Paralegal – I think that this is our main job in today’s world, doing the paperwork that is associated with Special Education, not teaching our students. The focus is on completing CYA paperwork has become burdensome to the educational process. Yes I know that according to the law Procedural Safeguards must be completed correctly, but the number of meetings, Advance Written Notices, participating as the recorder in Pupil Evaluation Teams (PETs), Written Notices (replaced PET minutes in Maine), Individual Education Plans (IEPs), and all the other paperwork that we get to do seems to be a lot of “do work”, not necessary work – but then again anything that could go to Hearing or Court has to be completed “just so.”
I think the longer I am in Education, the more I dislike this part of my job (the paperwork) as a Special Educator and when I leave Special Education this will be one of the reasons that I do. I am usually pretty good at the paperwork end (I just can’t proofread my own work sometimes), but I just don’t like the amount of time it all takes to properly prepare this paperwork correctly to meet the legal requirements placed upon schools and the Special Education staff. We have to know the Special Education
Regulations/Laws for our State and it helps an awful lot to know IDEA, Section 504 and some of the vocational laws in effect that affect our students and their legal standing in our schools, just to ensure we are not missing anything.
One of the biggest issues that I have with being a Special Education Paralegal is that formal training in become or being one is limited. Initially it is usually one 3 credit undergraduate class and after that training on changes to these laws and forms are few and far between, and usually well after the fact. It seems to me that something as important as this part of our job is left to informal training methods just isn’t the right way to do things, especially when so much of what we do in Special Education may be contentious and may be argued in mediation or court.
Sometimes I think that general education staff and administrators forget that Special Education is covered by laws and regulations, and are not being made up by the Special Educator just to make their lives miserable.
Counselor – I know that we are not licensed counselors, but it seems as though we sure do provide an awful lot of common sense advice to students, parents, teachers and sometimes administrators for their personal and professional issues. This is just a part of the job, sometimes it helps to keep our students in school and this seems to become an important part of what we do – honest and sometimes blunt analysis of what is going on around us. Often what we say is not appreciated at the time we say it, but sometimes it needs to be said.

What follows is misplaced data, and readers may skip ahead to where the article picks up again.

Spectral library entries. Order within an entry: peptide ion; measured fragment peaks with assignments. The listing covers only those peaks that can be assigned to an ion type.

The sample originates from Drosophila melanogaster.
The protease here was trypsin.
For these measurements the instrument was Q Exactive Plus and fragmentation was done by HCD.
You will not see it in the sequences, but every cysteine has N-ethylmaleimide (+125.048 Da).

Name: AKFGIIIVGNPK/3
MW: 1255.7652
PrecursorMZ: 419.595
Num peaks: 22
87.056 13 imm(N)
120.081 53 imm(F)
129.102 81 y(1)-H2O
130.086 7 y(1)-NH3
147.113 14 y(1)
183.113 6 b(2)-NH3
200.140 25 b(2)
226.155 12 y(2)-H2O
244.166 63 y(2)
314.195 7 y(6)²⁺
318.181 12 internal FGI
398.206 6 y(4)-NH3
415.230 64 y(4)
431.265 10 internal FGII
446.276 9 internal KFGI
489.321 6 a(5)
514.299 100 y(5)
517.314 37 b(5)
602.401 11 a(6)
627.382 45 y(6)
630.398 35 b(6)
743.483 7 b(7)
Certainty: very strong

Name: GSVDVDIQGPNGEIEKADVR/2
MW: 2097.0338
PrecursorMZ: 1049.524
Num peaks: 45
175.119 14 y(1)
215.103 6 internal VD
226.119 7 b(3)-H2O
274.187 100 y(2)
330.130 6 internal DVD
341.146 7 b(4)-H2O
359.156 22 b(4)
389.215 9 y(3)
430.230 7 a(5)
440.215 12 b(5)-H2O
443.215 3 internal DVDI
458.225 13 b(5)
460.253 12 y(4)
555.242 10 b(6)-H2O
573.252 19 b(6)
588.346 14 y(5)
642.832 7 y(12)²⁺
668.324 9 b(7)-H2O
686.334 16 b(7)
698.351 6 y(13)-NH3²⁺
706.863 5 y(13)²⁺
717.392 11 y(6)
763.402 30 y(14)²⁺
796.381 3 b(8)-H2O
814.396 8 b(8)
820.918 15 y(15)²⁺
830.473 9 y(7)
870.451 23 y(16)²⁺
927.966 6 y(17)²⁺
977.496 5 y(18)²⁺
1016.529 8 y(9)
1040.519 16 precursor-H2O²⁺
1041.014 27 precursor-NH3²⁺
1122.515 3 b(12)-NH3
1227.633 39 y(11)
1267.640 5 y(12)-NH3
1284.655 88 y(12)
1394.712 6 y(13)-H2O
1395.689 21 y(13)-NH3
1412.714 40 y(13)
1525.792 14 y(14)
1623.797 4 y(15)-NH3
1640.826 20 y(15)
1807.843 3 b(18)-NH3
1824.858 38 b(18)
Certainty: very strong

Behavior Technician – Many times Special Education students have the reputation of having more behavior issues than other students and usually this is true. But I have noticed that many Resource Rooms or whatever you call them have fewer behavior issues than in many regular education classrooms – I wonder why that is?
I do have a couple of theories, but that is another post. Special Educators are called on when “their” student’s behaviors escalate to unacceptable levels and the school doesn’t choose or want to use the “regular” school discipline. We have to use our knowledge of the student or our interpersonal skills to calm a student down enough to stay in school and then get them ready to go back into the general education setting or simply stay in school in an alternative setting. Sometimes putting out these “little” problems take up a great deal of our day.
Advocate/Negotiator – This is one of the hardest parts of the job. Yes, we are part of the school staff and the school pays our salary, we share the teacher’s lounge with other teachers, but we are also a Special Education student’s daily advocate within the school, who is tasked with ensuring that their rights are being protected. This can
often sometimes put Special Educators in difficult situations when they point out to the other educators or administrators that they may not be following the student’s IEP – which is a legal agreement between the school and student’s parents.
Special Educators walk a tightrope to ensure that the student’s rights are protected and that the IEP is properly implemented, while at the same time ensuring that the school’s rights/perogatives are also protected and maintaining collegial relationships with our colleagues.